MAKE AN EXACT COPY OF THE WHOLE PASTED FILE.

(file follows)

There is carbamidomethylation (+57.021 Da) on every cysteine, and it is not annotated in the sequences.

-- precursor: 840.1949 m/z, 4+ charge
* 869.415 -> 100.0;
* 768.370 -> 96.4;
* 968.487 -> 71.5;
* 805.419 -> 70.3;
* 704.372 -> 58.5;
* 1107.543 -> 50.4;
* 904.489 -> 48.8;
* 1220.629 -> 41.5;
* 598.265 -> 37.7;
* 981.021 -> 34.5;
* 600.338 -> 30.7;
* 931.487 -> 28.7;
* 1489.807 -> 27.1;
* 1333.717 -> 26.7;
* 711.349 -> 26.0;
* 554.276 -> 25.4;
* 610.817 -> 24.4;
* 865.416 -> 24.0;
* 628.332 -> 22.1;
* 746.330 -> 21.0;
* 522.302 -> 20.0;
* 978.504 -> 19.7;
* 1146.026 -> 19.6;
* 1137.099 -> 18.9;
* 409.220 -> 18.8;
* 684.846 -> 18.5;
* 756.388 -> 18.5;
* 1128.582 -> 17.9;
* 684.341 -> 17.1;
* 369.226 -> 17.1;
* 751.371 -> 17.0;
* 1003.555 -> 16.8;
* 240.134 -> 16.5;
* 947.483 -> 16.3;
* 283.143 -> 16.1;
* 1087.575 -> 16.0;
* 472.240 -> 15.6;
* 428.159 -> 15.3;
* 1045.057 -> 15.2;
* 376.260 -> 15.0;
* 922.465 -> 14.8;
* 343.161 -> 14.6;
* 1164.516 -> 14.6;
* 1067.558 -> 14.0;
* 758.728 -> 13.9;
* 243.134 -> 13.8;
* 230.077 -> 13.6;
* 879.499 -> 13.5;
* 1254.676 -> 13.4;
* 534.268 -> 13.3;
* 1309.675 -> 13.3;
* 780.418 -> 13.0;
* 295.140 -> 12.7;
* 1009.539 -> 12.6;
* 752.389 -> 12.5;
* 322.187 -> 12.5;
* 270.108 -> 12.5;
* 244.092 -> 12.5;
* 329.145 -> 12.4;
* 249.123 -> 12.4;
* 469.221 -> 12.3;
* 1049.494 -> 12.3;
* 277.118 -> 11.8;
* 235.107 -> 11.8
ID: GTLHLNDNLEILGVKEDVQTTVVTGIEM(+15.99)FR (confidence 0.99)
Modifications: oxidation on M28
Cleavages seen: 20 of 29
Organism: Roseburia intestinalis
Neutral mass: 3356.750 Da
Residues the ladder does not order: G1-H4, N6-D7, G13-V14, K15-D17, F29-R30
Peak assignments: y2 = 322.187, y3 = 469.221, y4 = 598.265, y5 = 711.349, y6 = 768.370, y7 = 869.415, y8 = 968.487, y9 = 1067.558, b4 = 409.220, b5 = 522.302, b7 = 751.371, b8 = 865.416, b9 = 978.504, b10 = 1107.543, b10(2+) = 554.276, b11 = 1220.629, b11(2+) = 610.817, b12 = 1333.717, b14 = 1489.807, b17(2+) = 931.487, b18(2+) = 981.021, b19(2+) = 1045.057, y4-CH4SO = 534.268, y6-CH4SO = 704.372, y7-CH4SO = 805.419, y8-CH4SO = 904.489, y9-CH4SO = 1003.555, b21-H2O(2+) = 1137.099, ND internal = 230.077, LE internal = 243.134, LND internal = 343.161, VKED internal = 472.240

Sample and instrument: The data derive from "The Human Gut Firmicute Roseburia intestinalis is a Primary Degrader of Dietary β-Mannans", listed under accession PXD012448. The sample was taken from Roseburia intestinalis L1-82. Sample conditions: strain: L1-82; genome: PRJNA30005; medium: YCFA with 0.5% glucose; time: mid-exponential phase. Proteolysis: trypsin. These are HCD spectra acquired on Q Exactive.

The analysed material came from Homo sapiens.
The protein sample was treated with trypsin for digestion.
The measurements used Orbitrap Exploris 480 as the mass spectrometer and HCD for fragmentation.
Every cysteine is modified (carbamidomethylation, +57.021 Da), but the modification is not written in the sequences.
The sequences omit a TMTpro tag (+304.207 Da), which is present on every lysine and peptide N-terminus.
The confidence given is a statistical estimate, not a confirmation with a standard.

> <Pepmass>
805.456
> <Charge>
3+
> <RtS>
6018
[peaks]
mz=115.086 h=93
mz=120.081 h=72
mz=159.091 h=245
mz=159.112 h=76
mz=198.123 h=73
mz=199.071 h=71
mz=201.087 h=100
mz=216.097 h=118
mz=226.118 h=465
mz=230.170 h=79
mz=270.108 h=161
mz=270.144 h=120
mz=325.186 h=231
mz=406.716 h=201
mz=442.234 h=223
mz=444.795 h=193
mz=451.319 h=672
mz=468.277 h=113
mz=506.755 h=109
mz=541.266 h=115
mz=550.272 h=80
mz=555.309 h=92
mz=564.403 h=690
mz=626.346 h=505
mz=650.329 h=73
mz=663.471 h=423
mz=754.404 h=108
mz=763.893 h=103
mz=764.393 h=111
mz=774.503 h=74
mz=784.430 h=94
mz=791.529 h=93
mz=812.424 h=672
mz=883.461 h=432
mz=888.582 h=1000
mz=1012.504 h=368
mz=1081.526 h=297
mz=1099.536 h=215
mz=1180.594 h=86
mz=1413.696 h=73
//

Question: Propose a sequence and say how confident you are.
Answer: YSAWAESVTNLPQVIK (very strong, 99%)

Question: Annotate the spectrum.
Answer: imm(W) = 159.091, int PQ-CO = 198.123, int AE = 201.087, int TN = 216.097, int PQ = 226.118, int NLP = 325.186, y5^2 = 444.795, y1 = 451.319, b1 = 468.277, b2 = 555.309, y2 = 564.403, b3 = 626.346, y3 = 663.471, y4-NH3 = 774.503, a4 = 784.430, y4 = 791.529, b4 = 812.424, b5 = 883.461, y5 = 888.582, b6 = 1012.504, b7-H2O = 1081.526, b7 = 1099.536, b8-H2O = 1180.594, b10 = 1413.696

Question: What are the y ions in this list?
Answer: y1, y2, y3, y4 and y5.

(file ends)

There is carbamidomethylation (+57.021 Da) on every cysteine, and it is not annotated in the sequences.

-- precursor: 840.1949 m/z, 4+ charge
* 869.415 -> 100.0;
* 768.370 -> 96.4;
* 968.487 -> 71.5;
* 805.419 -> 70.3;
* 704.372 -> 58.5;
* 1107.543 -> 50.4;
* 904.489 -> 48.8;
* 1220.629 -> 41.5;
* 598.265 -> 37.7;
* 981.021 -> 34.5;
* 600.338 -> 30.7;
* 931.487 -> 28.7;
* 1489.807 -> 27.1;
* 1333.717 -> 26.7;
* 711.349 -> 26.0;
* 554.276 -> 25.4;
* 610.817 -> 24.4;
* 865.416 -> 24.0;
* 628.332 -> 22.1;
* 746.330 -> 21.0;
* 522.302 -> 20.0;
* 978.504 -> 19.7;
* 1146.026 -> 19.6;
* 1137.099 -> 18.9;
* 409.220 -> 18.8;
* 684.846 -> 18.5;
* 756.388 -> 18.5;
* 1128.582 -> 17.9;
* 684.341 -> 17.1;
* 369.226 -> 17.1;
* 751.371 -> 17.0;
* 1003.555 -> 16.8;
* 240.134 -> 16.5;
* 947.483 -> 16.3;
* 283.143 -> 16.1;
* 1087.575 -> 16.0;
* 472.240 -> 15.6;
* 428.159 -> 15.3;
* 1045.057 -> 15.2;
* 376.260 -> 15.0;
* 922.465 -> 14.8;
* 343.161 -> 14.6;
* 1164.516 -> 14.6;
* 1067.558 -> 14.0;
* 758.728 -> 13.9;
* 243.134 -> 13.8;
* 230.077 -> 13.6;
* 879.499 -> 13.5;
* 1254.676 -> 13.4;
* 534.268 -> 13.3;
* 1309.675 -> 13.3;
* 780.418 -> 13.0;
* 295.140 -> 12.7;
* 1009.539 -> 12.6;
* 752.389 -> 12.5;
* 322.187 -> 12.5;
* 270.108 -> 12.5;
* 244.092 -> 12.5;
* 329.145 -> 12.4;
* 249.123 -> 12.4;
* 469.221 -> 12.3;
* 1049.494 -> 12.3;
* 277.118 -> 11.8;
* 235.107 -> 11.8
ID: GTLHLNDNLEILGVKEDVQTTVVTGIEM(+15.99)FR (confidence 0.99)
Modifications: oxidation on M28
Cleavages seen: 20 of 29
Organism: Roseburia intestinalis
Neutral mass: 3356.750 Da
Residues the ladder does not order: G1-H4, N6-D7, G13-V14, K15-D17, F29-R30
Peak assignments: y2 = 322.187, y3 = 469.221, y4 = 598.265, y5 = 711.349, y6 = 768.370, y7 = 869.415, y8 = 968.487, y9 = 1067.558, b4 = 409.220, b5 = 522.302, b7 = 751.371, b8 = 865.416, b9 = 978.504, b10 = 1107.543, b10(2+) = 554.276, b11 = 1220.629, b11(2+) = 610.817, b12 = 1333.717, b14 = 1489.807, b17(2+) = 931.487, b18(2+) = 981.021, b19(2+) = 1045.057, y4-CH4SO = 534.268, y6-CH4SO = 704.372, y7-CH4SO = 805.419, y8-CH4SO = 904.489, y9-CH4SO = 1003.555, b21-H2O(2+) = 1137.099, ND internal = 230.077, LE internal = 243.134, LND internal = 343.161, VKED internal = 472.240

Sample and instrument: The data derive from "The Human Gut Firmicute Roseburia intestinalis is a Primary Degrader of Dietary β-Mannans", listed under accession PXD012448. The sample was taken from Roseburia intestinalis L1-82. Sample conditions: strain: L1-82; genome: PRJNA30005; medium: YCFA with 0.5% glucose; time: mid-exponential phase. Proteolysis: trypsin. These are HCD spectra acquired on Q Exactive.

The analysed material came from Homo sapiens.
The protein sample was treated with trypsin for digestion.
The measurements used Orbitrap Exploris 480 as the mass spectrometer and HCD for fragmentation.
Every cysteine is modified (carbamidomethylation, +57.021 Da), but the modification is not written in the sequences.
The sequences omit a TMTpro tag (+304.207 Da), which is present on every lysine and peptide N-terminus.
The confidence given is a statistical estimate, not a confirmation with a standard.

> <Pepmass>
805.456
> <Charge>
3+
> <RtS>
6018
[peaks]
mz=115.086 h=93
mz=120.081 h=72
mz=159.091 h=245
mz=159.112 h=76
mz=198.123 h=73
mz=199.071 h=71
mz=201.087 h=100
mz=216.097 h=118
mz=226.118 h=465
mz=230.170 h=79
mz=270.108 h=161
mz=270.144 h=120
mz=325.186 h=231
mz=406.716 h=201
mz=442.234 h=223
mz=444.795 h=193
mz=451.319 h=672
mz=468.277 h=113
mz=506.755 h=109
mz=541.266 h=115
mz=550.272 h=80
mz=555.309 h=92
mz=564.403 h=690
mz=626.346 h=505
mz=650.329 h=73
mz=663.471 h=423
mz=754.404 h=108
mz=763.893 h=103
mz=764.393 h=111
mz=774.503 h=74
mz=784.430 h=94
mz=791.529 h=93
mz=812.424 h=672
mz=883.461 h=432
mz=888.582 h=1000
mz=1012.504 h=368
mz=1081.526 h=297
mz=1099.536 h=215
mz=1180.594 h=86
mz=1413.696 h=73
//

Question: Propose a sequence and say how confident you are.
Answer: YSAWAESVTNLPQVIK (very strong, 99%)

Question: Annotate the spectrum.
Answer: imm(W) = 159.091, int PQ-CO = 198.123, int AE = 201.087, int TN = 216.097, int PQ = 226.118, int NLP = 325.186, y5^2 = 444.795, y1 = 451.319, b1 = 468.277, b2 = 555.309, y2 = 564.403, b3 = 626.346, y3 = 663.471, y4-NH3 = 774.503, a4 = 784.430, y4 = 791.529, b4 = 812.424, b5 = 883.461, y5 = 888.582, b6 = 1012.504, b7-H2O = 1081.526, b7 = 1099.536, b8-H2O = 1180.594, b10 = 1413.696

Question: What are the y ions in this list?
Answer: y1, y2, y3, y4 and y5.